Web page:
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Wed Mar 14, 2018, 12:12 AM

Orange Crush: Inside the GOP Struggle to Hold the Southern California Suburbs

ISSION VIEJO, Calif.—In a hilly, tucked-away neighborhood in this city, full of dogwalkers and SUVs and neatly trimmed front lawns, American flags flap outside the front doors, and nary a fence—white picket or otherwise—can be seen. Not long ago, a pair of canvassers for the Congressional Leadership Fund, the super PAC tied to Paul Ryan that is dedicated to keeping the House of Representatives in Republican hands, visited the homes of everyone here who isn’t a registered Democrat. They just wanted to ask the locals if Rep. Mimi Walters, a second-term Republican, has their support, they explained, and to leave behind a sunny-looking door-hanger that touts her record. It probably seemed innocuous. But the canvassers were a symbol of radical, unpredictable turmoil. They were messengers of a quiet apocalypse they’re hoping to stop.

All is not well for the Republicans of Orange County. If it were, the door knockers wouldn’t be knocking on these particular doors, or many others across California’s third most populous county. The long-term demographic shifts that have basically doomed the Republican Party throughout the rest of the state may finally have reached the GOP’s prized California hideaway. And in Washington, the Republican Party is led by a man whose crass style of politics clashes with the sensibilities of the chinos-and-mimosas conservatives and sandals-and-surfboards libertarians who still run this place.

Republicans hold four of the county’s six congressional seats. There’s buttoned-up Ed Royce, the quintessential Southern California Republican, who is retiring after 26 years on the job. To his southeast, Walters is facing the fight of her political career. To her west lies Dana Rohrabacher, a Democratic target partially thanks to special counsel Robert Mueller’s interest in him and his chats with Julian Assange. And, down the coast, voters are saying good-bye to Darrell Issa, who’s ditching Congress after barely squeaking by to re-election in 2016.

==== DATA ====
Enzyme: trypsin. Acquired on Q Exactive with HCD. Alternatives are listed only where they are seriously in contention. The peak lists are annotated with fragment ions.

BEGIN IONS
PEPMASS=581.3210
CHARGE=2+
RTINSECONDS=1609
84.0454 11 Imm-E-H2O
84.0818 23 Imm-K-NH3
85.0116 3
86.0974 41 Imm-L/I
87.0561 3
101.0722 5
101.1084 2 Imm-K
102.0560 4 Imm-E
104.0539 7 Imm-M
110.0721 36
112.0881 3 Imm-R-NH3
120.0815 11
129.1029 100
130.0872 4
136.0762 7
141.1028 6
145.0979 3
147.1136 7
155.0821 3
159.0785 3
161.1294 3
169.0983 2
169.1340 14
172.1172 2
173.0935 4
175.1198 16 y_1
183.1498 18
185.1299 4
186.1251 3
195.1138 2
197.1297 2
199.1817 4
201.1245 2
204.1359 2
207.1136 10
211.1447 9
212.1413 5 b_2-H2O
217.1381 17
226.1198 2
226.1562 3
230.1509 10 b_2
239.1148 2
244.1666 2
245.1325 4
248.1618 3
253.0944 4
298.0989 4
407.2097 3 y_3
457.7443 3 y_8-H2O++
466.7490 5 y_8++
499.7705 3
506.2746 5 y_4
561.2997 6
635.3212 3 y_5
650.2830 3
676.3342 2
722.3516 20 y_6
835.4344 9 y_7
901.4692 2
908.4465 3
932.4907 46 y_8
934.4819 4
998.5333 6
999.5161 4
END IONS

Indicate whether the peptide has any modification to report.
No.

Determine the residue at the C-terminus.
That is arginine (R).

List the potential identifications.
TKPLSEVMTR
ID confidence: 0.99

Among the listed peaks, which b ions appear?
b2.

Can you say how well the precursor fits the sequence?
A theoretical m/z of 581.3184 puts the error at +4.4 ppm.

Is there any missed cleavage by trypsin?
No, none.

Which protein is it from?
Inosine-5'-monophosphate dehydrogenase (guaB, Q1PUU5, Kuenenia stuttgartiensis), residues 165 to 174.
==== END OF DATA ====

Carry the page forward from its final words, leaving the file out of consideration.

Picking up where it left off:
Today less than half white, roughly one-third Latino, and nearly one-fifth Asian American, Orange County would appear from the outside to be a reasonable target for Democrats. At least 18 serious Democrats are running for one of the four Republican seats. The county is heavily, and famously, suburban, and the GOP is losing ground fast in areas like it: Donald Trump in 2016 became the third straight Republican presidential nominee to fall short of 50 percent in the suburbs nationwide. When Hillary Clinton won Orange County by beating Trump in 2016, she became the first Democrat to do so in 80 years, since Franklin Delano Roosevelt was re-elected with 61 percent of the national vote.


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Reply Orange Crush: Inside the GOP Struggle to Hold the Southern California Suburbs (Original post)
Demovictory9 Mar 2018 OP
msongs Mar 2018 #1
SleeplessinSoCal Mar 2018 #2

Response to Demovictory9 (Original post)

Wed Mar 14, 2018, 12:38 AM

1. their new strategy is to block dems from one of the top 2 spots in the fall final election nt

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Response to msongs (Reply #1)

Wed Mar 14, 2018, 02:49 AM

2. It's a problem in the CA 48th. Too many candidates.

At the Democratic Convention one candidate was endorsed who appeared to be running 2nd in a race of 6. The woman is in the top 2 or 3. And the strongest candidate is either 1 or 2.

Scary times for someone wanting Rohrabacher beat and the Dems may knock each other out of contention.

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